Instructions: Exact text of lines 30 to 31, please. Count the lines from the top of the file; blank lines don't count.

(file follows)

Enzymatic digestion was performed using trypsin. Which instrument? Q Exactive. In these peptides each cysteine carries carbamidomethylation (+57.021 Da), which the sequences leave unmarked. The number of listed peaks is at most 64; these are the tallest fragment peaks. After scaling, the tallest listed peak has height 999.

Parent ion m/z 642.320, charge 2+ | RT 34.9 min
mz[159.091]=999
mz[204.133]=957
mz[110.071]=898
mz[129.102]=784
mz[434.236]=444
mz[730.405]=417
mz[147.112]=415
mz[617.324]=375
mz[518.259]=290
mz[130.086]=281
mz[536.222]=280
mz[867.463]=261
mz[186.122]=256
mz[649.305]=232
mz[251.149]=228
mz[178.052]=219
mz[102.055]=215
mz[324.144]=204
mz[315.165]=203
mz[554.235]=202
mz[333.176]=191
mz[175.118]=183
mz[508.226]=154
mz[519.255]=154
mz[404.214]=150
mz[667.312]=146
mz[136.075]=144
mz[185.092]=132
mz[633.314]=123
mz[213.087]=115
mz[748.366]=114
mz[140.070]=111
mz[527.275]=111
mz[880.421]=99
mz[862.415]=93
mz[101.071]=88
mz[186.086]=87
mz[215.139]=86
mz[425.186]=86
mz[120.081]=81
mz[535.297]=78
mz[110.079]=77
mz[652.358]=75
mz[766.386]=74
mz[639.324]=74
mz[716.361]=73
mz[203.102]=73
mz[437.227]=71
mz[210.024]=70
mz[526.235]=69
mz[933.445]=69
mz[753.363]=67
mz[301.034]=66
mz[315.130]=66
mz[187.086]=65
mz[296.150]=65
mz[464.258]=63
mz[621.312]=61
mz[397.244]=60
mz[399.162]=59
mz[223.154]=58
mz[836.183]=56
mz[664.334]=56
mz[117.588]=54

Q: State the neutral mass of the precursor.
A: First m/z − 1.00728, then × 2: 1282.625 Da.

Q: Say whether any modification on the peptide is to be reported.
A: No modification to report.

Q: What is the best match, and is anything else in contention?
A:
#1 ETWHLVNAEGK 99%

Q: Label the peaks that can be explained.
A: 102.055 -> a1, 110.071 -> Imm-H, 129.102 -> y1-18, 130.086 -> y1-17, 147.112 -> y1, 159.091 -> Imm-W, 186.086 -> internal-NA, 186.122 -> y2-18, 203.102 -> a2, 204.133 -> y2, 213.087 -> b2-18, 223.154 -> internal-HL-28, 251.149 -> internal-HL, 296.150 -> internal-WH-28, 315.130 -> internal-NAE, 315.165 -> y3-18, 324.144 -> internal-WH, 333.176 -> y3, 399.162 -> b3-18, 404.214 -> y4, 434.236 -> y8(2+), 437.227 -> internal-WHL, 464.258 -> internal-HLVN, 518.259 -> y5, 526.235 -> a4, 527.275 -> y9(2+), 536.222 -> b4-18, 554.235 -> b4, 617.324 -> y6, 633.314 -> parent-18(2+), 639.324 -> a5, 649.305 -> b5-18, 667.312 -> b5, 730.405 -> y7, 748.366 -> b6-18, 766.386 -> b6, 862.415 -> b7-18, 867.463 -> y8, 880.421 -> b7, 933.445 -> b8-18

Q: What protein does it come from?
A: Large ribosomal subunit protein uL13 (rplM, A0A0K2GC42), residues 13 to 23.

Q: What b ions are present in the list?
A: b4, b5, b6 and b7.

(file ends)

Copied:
mz[185.092]=132
mz[633.314]=123